“How should I respond to a retaliatory, dishonest and negative Performance Review?”

Question: I’ve been with this government job for 8 years. Recently I talked to a Manager about two Team Leaders, one who I think is a bully, and the other who I think plays favorites. Even though the conversation was supposed to be confidential, the Manager told another Manager, and the next thing I know, after 8 years, all of a sudden my performance is rated terrible.

I know I am not perfect, but I also know I am not terrible. I have asked my Manager for examples of my poor performance, but he couldn’t give me any.

I have been taken off work that allows me to be in the office, and given only field work, which is far more difficult to do. Now another employee is being considered for the in-office work.

I am a single mother and the sole provider for my three kids. Also, this job gives us our medical benefits. I really can’t afford to lose this job, especially in this economy.

I did speak with HR, but I have not heard back from them. Do you think Management is going to fix this wrong? What can I do?

Name Withheld
St. George, Utah

Answer: If there is one thing you remember from reading this Answer, I hope it is this: “Do not speak with your lips, but with your fingers.” Once again, “No lips; yes fingers.”
What I mean is this: when you are reporting events or raising concerns about being treated unfairly, or improperly, or being retaliated against – which seems to be what happened to you – you should not just “speak” with a Manager, or “speak” with Human Resources. Instead, you need to “Email” to them a written account of what happened, when it happened, who may have witnessed it happening, why you think it happened, and every other fact, event and circumstance that makes your version of events that much more credible.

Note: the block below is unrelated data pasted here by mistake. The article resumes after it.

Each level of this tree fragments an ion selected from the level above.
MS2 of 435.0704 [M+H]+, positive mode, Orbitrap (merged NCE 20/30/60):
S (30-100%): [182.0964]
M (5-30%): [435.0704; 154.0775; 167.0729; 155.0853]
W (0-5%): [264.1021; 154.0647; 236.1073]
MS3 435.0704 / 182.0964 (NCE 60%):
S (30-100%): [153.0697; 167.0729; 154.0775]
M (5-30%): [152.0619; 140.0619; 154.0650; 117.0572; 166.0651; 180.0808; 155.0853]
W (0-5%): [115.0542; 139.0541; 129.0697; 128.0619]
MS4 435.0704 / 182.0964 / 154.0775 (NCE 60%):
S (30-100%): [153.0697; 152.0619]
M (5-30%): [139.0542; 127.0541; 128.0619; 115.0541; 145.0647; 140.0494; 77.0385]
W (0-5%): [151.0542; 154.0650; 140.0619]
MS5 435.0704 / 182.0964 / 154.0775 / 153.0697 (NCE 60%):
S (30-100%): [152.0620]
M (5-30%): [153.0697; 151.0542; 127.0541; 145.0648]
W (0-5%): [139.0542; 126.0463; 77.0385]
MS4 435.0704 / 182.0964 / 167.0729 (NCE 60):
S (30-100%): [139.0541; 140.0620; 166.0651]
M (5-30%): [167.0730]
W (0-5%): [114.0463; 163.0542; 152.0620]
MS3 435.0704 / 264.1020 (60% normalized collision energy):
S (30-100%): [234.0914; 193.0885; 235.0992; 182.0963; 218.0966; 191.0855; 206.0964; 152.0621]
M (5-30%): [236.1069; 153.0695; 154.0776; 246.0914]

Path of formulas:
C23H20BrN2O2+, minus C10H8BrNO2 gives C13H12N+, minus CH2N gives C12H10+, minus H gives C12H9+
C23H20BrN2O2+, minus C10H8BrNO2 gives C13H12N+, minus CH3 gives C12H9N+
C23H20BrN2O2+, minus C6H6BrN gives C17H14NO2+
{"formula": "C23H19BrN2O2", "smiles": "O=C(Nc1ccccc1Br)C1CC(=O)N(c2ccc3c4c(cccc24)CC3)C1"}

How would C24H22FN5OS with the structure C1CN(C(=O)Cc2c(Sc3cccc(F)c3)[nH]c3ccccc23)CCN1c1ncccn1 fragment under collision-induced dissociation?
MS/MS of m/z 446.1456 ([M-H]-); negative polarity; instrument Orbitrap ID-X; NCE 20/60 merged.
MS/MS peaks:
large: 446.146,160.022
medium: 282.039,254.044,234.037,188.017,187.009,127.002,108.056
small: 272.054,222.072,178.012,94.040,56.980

If you “speak,” what you say may not be remembered, or reported honestly, or taken seriously. When you “write” things in an email, what you have written can’t be forgotten, or lied about, or ignored. And, it can be very, very easily  sent later by you to higher authorities, if that becomes necessary. Sure you can “speak,” but if you do you also need to send an email and write, “As I told you today . . . .” 

In your email report, make sure you give as many details as possible, including your request for specific examples of poor performance, and the Manager’s inability to provide any. 

If you would like assistance in objecting to retaliation on the job [click here].

I truly hope that you (1) get your old duties back, that you (2) remain employed, and that you (3) feel more secure at work in the future. The chances of each of those three things happening go up about 200% if you “use your fingers, not your lips” in reporting wrong treatment to Human Resources, Managers or other authorities at work.

We have lots of articles, readers’ letters and videos on “How to Push Back to Poor Performance Reviews.” To view our video [click here]. To review the many Newsletters/Q&A’s on this topic [click here]. Read and watch them; they’re all free. And then get down to work reporting to Human Resources what happened, just as you did to me.

If you would like assistance in responding to your Performance Review [click here].

Oh, yes – a tip for the future. Never assume, or trust, that a conversation at work will be held in confidence; they rarely are. You have a better chance of reporting that same information to a Manager, and adding at the end: “I appreciate your promise to keep this TOTALLY CONFIDENTIAL.” When that is in writing, and in an email they cannot deny receiving, your chances of it being honored go up dramatically.

Hope, pray and trust this will help you and your children. I will say a prayer for you and them tonight.

Thanks for writing in.    

Best, Al Sklover

©  2010 Alan L. Sklover, All Rights Reserved.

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